20:43 GMT28 October 2020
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    The new hashtag #jesuismila is trending on Twitter as netizens have stood up for 16-year-old Mila from eastern France, bullied online for lambasting Islam as a religion of hate on her social media. The scandal has brought back memories of the Charlie Hebdo attack, as well as sparked debate about blasphemy and freedom of speech.

    A teenager from the department of Isère in eastern France was forced to drop out of school and be provided with psychological support following a wave of death threats and harassment over her anti-Islam video. As The Times reports, it is understood that she was advised by officials to avoid being seen in public.

    The 16-year-old schoolgirl, known as Mila, said in her Instagram stories: "I hate the religion, the Koran is a religion of hate […] Your religion is s**t".

    Although the video vanished recently, the clip started circulating online, prompting hatred and hundreds of death threats, according to Le Parisien. The girl’s identity and address were also revealed.

    Bullied Teen Investigated

    At the same time, two separate investigations have reportedly been opened by the local public prosecutor's office. One of them seeks to identify, with the help of cybercrime specialists, the perpetrators who are sending the girl threats. The second one is said to probe into whether the teenager had provoked “racial hatred" to find out if the comments of discord comply with freedom of expression, which is a constitutional principle. The outlet cites a source close to the case as saying that the investigators are studying the online video address to evaluate the context and determine the teenager's intentions.

    Response to Harassment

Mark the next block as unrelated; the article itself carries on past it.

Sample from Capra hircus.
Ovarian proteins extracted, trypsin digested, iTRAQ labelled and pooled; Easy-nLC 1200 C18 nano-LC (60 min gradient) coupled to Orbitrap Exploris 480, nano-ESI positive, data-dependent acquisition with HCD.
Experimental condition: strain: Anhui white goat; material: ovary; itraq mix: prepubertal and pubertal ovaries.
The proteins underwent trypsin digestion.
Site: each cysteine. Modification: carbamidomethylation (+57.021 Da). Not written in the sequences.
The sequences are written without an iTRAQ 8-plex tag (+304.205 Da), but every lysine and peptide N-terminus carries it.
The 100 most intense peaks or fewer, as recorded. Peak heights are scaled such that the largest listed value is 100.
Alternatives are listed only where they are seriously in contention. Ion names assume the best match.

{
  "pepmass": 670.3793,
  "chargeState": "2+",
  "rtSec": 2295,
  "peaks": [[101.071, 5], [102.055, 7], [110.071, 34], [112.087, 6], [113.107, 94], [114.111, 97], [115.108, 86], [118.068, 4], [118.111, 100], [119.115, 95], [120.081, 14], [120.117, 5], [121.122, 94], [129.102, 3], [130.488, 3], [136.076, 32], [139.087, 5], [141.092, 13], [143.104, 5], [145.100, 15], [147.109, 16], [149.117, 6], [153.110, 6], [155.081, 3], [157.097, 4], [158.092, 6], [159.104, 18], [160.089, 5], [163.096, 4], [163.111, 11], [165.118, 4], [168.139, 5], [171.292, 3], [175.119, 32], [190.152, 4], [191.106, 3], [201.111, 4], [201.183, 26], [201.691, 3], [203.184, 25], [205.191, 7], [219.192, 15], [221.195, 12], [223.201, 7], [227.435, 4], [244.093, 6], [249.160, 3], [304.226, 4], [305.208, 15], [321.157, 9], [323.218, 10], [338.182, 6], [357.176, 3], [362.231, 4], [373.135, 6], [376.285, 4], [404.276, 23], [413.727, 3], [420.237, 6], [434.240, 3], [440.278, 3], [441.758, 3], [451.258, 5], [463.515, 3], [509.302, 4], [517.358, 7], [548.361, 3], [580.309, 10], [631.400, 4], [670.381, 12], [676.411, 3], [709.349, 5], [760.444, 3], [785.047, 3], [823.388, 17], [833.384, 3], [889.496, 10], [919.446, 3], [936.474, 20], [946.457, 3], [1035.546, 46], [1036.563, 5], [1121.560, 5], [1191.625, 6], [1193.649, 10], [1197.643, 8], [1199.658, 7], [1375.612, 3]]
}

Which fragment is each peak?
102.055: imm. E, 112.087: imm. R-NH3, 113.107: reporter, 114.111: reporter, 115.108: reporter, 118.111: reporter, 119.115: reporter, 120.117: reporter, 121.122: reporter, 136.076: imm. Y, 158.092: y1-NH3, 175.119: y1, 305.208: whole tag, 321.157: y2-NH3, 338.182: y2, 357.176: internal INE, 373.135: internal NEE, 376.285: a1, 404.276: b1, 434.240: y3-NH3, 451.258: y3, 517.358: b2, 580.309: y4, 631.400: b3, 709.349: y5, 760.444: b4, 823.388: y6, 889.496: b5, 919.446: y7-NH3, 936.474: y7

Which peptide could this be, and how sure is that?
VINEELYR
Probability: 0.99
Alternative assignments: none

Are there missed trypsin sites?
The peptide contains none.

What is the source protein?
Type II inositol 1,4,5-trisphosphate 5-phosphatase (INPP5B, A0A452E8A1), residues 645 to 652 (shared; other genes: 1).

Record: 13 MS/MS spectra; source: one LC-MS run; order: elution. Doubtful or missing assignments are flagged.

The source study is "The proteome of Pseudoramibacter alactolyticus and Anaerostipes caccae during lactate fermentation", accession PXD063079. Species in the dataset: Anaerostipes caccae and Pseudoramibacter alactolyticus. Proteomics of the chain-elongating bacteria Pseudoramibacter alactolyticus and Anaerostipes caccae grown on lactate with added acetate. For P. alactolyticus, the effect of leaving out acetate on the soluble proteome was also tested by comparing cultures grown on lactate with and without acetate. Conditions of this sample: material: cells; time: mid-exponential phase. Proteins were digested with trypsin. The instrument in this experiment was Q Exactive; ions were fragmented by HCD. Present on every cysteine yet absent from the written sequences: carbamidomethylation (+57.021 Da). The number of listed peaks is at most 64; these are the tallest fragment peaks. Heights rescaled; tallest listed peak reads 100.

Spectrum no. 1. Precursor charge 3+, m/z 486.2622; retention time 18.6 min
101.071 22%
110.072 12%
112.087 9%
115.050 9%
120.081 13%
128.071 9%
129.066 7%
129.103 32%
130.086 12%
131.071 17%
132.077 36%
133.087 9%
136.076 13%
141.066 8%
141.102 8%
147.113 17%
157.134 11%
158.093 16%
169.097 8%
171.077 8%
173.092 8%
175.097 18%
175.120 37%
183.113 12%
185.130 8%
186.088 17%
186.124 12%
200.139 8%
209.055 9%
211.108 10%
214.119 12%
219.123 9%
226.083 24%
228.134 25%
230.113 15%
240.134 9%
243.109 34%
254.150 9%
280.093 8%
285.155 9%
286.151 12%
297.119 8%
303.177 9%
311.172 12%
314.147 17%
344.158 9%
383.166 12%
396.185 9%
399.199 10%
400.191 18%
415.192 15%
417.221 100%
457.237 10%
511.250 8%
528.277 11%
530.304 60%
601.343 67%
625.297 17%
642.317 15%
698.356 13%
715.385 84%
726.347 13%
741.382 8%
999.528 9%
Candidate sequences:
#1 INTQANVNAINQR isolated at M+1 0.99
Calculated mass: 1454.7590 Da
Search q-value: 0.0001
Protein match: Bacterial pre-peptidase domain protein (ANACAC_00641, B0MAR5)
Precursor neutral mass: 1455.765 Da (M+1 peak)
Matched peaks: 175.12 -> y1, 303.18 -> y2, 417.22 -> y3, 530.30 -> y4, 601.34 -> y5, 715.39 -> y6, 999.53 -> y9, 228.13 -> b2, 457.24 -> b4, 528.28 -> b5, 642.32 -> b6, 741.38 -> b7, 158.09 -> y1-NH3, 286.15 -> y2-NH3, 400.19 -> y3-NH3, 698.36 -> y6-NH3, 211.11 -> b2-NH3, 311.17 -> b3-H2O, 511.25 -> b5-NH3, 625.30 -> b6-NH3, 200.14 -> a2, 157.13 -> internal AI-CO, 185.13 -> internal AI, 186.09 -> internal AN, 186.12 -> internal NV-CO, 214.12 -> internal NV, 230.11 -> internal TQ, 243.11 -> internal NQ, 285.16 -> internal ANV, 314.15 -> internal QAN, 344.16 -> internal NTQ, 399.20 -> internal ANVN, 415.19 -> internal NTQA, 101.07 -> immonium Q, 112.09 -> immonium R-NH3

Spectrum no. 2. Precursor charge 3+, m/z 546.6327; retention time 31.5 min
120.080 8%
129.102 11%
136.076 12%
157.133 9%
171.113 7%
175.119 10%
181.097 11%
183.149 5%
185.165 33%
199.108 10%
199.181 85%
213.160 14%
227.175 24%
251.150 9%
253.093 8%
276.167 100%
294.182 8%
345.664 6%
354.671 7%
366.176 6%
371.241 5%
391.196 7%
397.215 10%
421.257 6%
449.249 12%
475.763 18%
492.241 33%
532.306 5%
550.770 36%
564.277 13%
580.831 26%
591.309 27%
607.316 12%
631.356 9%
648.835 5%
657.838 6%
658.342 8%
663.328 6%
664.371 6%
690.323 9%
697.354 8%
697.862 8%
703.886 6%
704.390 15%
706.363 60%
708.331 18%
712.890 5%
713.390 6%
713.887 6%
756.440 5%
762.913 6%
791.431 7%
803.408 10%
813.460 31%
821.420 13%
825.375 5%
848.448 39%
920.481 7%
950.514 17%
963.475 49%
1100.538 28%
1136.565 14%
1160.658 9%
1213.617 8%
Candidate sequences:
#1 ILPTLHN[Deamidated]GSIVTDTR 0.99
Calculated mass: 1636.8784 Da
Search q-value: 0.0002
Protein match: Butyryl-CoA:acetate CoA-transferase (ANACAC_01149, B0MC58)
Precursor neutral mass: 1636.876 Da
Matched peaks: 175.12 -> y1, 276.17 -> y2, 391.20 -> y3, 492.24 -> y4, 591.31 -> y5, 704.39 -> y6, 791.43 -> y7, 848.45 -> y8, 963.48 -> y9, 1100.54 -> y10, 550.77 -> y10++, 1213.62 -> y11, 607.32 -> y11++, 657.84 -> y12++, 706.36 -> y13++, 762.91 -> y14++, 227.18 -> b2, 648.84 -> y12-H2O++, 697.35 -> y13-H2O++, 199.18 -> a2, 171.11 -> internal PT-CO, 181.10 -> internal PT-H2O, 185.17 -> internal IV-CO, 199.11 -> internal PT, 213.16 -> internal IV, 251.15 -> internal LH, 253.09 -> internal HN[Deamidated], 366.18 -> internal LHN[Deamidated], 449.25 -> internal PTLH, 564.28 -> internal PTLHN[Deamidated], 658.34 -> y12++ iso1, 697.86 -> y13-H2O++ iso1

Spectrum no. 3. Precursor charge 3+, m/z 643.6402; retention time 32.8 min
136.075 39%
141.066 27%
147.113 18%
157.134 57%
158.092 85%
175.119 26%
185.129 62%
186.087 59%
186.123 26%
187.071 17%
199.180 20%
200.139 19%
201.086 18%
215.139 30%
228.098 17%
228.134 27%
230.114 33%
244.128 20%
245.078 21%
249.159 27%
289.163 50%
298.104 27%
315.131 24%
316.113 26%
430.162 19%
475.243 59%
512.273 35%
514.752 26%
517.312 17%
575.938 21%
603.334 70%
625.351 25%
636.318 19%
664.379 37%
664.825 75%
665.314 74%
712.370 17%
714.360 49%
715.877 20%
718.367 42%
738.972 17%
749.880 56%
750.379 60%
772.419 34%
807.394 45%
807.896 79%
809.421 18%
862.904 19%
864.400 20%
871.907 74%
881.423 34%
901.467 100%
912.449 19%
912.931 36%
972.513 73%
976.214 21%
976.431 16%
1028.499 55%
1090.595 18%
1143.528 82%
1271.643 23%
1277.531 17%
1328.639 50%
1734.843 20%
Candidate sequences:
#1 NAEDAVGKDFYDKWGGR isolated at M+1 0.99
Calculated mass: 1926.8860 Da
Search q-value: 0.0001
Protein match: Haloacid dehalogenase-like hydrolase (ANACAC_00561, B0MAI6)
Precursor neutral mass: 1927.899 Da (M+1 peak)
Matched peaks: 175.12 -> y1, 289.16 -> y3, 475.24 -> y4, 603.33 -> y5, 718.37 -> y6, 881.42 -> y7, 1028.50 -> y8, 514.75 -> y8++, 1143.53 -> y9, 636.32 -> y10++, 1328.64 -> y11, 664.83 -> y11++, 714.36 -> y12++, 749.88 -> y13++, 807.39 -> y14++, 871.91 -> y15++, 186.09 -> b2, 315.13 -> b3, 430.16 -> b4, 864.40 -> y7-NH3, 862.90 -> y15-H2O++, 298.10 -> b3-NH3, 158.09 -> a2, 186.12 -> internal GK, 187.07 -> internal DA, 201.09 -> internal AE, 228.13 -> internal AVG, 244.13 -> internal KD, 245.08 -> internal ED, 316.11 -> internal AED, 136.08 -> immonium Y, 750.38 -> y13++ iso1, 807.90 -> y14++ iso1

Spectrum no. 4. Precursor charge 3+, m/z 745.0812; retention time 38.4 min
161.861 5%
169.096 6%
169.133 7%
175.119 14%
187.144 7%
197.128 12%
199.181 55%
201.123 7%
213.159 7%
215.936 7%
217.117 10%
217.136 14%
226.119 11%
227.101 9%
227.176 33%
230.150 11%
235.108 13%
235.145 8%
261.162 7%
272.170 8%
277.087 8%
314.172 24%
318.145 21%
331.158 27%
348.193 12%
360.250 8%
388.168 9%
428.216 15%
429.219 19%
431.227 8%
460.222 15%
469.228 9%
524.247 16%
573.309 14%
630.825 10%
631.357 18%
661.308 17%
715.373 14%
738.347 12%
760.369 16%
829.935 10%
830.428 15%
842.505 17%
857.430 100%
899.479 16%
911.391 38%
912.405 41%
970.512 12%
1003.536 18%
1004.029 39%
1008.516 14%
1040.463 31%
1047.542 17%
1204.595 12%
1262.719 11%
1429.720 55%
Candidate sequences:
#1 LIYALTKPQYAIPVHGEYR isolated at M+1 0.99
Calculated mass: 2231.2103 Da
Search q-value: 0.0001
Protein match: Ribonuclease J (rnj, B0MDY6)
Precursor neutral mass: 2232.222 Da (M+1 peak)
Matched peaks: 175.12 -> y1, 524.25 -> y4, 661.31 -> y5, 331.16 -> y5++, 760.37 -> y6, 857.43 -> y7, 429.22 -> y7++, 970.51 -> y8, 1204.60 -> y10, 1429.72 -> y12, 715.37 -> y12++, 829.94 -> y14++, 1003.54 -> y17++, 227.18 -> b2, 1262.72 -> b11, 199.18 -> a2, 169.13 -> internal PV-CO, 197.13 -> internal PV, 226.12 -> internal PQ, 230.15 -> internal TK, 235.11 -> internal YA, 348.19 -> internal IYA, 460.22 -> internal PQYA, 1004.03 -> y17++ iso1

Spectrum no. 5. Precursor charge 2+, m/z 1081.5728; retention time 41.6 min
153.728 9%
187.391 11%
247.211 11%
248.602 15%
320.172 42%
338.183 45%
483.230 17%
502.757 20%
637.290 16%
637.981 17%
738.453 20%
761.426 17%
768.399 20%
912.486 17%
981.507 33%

Mila explained her remarks to the outlet Liberation and in the blog Bellicca, which is considered to be close to the right-wing. According to her, it all started with a video in which she tries to avoid a man who was attempting to flirt with her.

    “I didn't want to answer him simply because I don't like being asked my age repeatedly. It's annoying. He started to insult me”, she said.

    After receiving insults and threats from several individuals, the situation is said to have escalated as a guy called her a dirty lesbian, racist, and then the row shifted to religion.

    “So, I said what I thought about it", she said.

    Following the exchange, the girl, who has been called a lesbian, has been overwhelmed by homophobic, racist, and sexist insults, like "Go die in hell, dirty lesbian whore", "dirty French", "French s**t", as well as calls for her to apologise.
    The manager of the Bellica blog, Solveig Mineo, told the French outlet that the girl's parents have asked her to remain silent while they are seeking a lawyer.

    “Her statements on Islam are a response to extremely violent lesbophobic and misogynistic harassment […] This is what a young girl risks in 2020 for having said no to a boy”, Solveig Mineo insisted.

    Debate Around Blasphemy and Freedoms

    As the head of the secular watchdog l'Observatoire de la laïcité, Nicolas Cadène, told the outlet, blasphemy is not a crime in France, so one can insult a religion, albeit not citizens due to their religious affiliation. This is what allowed writer Michel Houellebecq to be let off the hook in 2002 after having called Islam "the most stupid religion in the world".

    Mila’s case, however, has not only sparked debate in France about the freedom of expression, but has also stirred memories of the Charlie Hebdo attack in January 2015, when journalists were killed for having made a caricature about Islam.

    Former presidential candidate Marine Le Pen, who heads the right-wing National Rally party, compared Mila's speech with the satirical newspaper.

    "The words of this young girl are the verbal description of Charlie's cartoons, no more no less", she tweeted.

    Many netizens backed the girl as well, sharing comments of support under the hashtag #jesuismila (I am Mila).

    However, many blasted her comments about Muslims as offensive, posting their criticism under the hashtag #jesuispasmila (I am not Mila).

     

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    social media, freedom of speech, Muslims, Islam, France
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